District 25 House Seat A, Bell vs. Sternes

A longtime military veteran is challenging one of the Legislature’s main budget-writers for a House seat representing the Magic Valley.

During Tuesday’s Republican primary, Reggy Sternes and Rep. Maxine Bell will clash for House Seat A in legislative District 25.

Maxine Bell
Rep. Maxine Bell, R-Jerome

Bell has served 14 two-year House terms, and serves as co-chairwoman for the Joint Finance-Appropriations Committee, which writes the school budgets every year.

Bell said one of her main goals is to oversee responsible state budgets as Idaho continues to recover from the Great Recession. With her former budget co-chairman Sen. Dean Cameron’s departure from the Legislature in 2015, and her current co-chairwoman Sen. Shawn Keough facing a tough primary in North Idaho, Bell said stability atop the committee is more important now than ever.

“There is so much unfinished business I thought that perhaps one more term to kind stabilize those things we have moved carefully into after the downturn of 2008-09,” Bell said.

Sternes has served in the military for 22 years, deployed twice to Afghanistan and earned the rank of U.S. Navy commander. He has always been interested in government and politics, but his interest increased watching political debates in recent years. After checking up on his local lawmakers, Sternes said he was disappointed with their rankings from the conservative Idaho Freedom Foundation, which prompted his run.

Reggy Sternes
Reggy Sternes, R-Jerome

“They taught us at the military if you have a problem with something and you bring it up, you better be wiling to have a solution,” Sternes said.

His top three issues are the health care, education and the debate over Idaho lands and federal lands.

“You will either love me or hate me, but you won’t be ambiguous with me,” Sternes said.

No Democrat or third-party challengers appear on the ballot in this race, but Rudy Cordova of Jerome is running as a Democratic write-in candidate.

The race

Republican primary: District 25 House, Seat A


Maxine Bell (www.maxinebell.us)

Reggy A. Sternes (www.sternesforidaho.com)

How long have you lived in your legislative district?

Bell: Moved to the Jerome area at age 11.

Sternes: Moved to the Jerome area in 1976.


Bell: Degree in library science from College of Southern Idaho.

Sternes: Master’s of public health, Oregon State University, bachelor’s degree in business administration and management operations, Idaho State University, bachelor’s degree in psychology, University of Idaho.

Political background:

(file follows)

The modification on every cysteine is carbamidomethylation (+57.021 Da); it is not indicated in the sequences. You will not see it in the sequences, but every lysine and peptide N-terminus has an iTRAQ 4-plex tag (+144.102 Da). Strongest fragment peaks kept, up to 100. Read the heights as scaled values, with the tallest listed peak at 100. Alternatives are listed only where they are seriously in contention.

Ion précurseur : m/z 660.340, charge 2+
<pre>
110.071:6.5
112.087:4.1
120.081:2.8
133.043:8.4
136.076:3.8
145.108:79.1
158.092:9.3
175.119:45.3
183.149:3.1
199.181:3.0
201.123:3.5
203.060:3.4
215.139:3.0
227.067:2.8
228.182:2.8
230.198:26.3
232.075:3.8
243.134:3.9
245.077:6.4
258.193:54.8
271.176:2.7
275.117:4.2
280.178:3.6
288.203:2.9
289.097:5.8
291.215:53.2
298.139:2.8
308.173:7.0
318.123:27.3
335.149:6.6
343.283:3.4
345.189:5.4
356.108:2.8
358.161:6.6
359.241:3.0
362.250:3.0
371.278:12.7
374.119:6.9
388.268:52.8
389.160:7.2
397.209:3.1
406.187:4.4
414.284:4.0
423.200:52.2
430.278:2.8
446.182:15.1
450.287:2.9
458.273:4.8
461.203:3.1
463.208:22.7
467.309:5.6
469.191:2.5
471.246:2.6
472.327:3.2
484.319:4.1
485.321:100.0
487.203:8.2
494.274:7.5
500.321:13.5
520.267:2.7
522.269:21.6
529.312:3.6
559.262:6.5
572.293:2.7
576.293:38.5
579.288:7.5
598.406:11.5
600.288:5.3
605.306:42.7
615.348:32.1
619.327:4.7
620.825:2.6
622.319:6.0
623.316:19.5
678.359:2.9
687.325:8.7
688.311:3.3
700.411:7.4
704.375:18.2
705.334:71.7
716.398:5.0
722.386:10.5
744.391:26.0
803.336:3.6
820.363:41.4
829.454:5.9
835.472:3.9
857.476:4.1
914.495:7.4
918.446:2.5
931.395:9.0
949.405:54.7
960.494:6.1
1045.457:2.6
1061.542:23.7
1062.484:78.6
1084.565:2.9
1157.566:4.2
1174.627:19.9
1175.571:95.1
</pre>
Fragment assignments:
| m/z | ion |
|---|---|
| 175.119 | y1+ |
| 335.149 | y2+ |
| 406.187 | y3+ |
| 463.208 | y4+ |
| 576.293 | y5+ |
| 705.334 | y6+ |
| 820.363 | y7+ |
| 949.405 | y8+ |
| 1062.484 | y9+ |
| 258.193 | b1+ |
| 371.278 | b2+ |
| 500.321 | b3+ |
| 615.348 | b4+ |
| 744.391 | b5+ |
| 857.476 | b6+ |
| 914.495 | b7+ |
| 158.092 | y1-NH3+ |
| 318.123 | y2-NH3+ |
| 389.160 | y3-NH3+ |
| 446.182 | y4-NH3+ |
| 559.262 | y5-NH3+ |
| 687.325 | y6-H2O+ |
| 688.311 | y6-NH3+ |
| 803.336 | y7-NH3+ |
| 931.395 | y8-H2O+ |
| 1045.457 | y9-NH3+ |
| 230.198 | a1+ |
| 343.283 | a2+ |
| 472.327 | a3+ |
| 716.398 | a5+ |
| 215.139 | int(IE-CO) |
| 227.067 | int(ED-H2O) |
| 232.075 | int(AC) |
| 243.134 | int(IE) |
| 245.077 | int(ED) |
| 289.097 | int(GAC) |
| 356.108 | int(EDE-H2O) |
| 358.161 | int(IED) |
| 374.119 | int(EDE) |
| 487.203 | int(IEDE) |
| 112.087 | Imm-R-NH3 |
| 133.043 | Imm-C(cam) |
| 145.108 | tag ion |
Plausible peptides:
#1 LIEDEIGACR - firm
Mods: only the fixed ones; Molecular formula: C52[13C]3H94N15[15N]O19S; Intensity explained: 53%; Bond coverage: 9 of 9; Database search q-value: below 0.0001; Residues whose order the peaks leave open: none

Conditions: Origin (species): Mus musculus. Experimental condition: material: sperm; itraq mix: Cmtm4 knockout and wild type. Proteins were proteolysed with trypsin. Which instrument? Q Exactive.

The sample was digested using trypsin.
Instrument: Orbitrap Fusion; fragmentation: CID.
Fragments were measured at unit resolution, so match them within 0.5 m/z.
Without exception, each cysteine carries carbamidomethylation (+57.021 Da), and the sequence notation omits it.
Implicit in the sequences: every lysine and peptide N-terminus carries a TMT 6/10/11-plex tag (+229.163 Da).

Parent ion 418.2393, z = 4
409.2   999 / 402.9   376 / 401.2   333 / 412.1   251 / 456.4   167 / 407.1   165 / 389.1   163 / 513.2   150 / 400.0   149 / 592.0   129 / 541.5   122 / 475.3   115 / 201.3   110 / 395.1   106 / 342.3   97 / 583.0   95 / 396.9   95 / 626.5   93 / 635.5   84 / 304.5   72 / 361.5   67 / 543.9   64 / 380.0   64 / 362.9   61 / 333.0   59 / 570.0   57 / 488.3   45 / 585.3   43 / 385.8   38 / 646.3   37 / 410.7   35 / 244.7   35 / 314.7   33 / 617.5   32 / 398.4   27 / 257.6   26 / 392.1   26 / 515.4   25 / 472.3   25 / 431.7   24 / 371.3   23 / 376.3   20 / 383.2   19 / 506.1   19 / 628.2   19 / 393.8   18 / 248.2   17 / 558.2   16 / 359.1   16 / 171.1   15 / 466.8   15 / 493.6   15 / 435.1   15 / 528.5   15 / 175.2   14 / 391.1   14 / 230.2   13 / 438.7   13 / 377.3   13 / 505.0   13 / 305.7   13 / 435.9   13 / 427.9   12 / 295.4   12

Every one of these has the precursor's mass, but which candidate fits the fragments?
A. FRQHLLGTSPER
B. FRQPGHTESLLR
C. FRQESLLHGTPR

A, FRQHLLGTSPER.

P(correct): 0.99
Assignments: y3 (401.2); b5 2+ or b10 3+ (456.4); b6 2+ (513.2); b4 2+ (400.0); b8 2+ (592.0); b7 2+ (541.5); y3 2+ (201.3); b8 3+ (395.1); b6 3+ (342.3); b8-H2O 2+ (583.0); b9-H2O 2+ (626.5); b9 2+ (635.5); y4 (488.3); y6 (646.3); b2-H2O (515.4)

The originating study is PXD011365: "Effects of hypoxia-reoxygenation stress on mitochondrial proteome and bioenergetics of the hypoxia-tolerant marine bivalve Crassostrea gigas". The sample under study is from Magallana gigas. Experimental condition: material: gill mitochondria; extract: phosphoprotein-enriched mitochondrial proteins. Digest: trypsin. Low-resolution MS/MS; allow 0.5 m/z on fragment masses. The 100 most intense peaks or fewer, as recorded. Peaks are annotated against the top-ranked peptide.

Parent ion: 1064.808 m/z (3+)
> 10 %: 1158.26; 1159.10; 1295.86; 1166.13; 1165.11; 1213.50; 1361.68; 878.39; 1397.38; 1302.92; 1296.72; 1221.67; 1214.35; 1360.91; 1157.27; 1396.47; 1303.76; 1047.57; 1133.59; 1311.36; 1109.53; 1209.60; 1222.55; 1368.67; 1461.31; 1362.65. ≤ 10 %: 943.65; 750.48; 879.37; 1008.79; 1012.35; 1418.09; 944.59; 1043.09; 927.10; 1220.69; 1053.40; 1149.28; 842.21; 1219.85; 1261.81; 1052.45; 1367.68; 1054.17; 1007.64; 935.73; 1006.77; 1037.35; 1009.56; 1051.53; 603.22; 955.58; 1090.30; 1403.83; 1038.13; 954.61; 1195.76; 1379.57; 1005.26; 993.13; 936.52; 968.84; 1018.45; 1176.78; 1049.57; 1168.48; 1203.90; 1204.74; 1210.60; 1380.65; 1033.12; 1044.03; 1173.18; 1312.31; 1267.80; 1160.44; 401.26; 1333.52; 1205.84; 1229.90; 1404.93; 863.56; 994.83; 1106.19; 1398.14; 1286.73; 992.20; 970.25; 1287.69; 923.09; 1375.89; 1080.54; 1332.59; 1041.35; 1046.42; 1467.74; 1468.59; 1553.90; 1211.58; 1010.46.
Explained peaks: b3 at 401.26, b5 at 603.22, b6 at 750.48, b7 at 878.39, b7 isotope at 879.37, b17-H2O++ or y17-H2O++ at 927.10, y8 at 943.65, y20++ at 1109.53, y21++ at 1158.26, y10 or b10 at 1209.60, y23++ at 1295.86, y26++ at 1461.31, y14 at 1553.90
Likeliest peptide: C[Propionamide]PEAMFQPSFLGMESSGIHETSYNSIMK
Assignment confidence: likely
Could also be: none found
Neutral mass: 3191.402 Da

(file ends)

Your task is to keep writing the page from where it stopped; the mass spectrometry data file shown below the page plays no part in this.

Bell: Served 28 years in the House. Previously served as a local precinct committeewoman with the Republican Party.

Sternes: First time seeking elected office.

Who can vote: Registered voters within District 25, which includes Jerome County and parts of Twin Falls County. Check this map for details.

Election date: May 17.

Education connection: Bell is co-chairwoman of the budget-setting Joint Finance-Appropriations Committee.

Before you vote: Double check whether you are registered to vote and the location of your polling place.

Do you support the 2016-17 public school budget passed by the Legislature this year? Why or why not?

Bell: “I think it was an excellent budget for the simple reason of the time that was put in and the dedication and talent we had working on it with (Idaho Falls Republican Rep.) Wendy Horman and Paul Headlee (from the Legislative Services Office) and all those at the table from both parties. As I said before, the fact is they had a blueprint with the task force. They weren’t just deciding that this will be a nice thing to do. We had a plan and we stayed behind it. That STEM (science, technology, engineering and math) initiative — that is something that will come along and make a difference and that takes funding. The issue is basically we had a governor, the gentleman on the second floor, who has a lot of vision and a great vision on (the education budget). He came out considerably ahead of probably what I thought I could get passed on the House floor. There are some concerns still on the economy, and you can understand that.”

Sternes: “I didn’t dig into it that deeply. What I do know is I think Idaho’s budget raised overall by 4 or 5 percent. When it comes to education, I know I would try to fund teachers better and try to fund colleges better. I’d like to see a voucher system. I think a voucher system would start controlling the cost of education. I think in order to truly have Idaho perform in the future, we have to have teachers as coaches that are going to win. If they don’t win, they need to be replaced, especially administrators. The system that came out and assesses teachers is nuts. It’s too complicated. If you know anything about a bell-shaped curve, you can’t tell me all of the scores were in the highest standard deviation. That doesn’t work on large populations or large sample sizes.”

Explain why you support or oppose implementing all of Gov. Butch Otter’s Task Force for Improving Education recommendations over the next three years.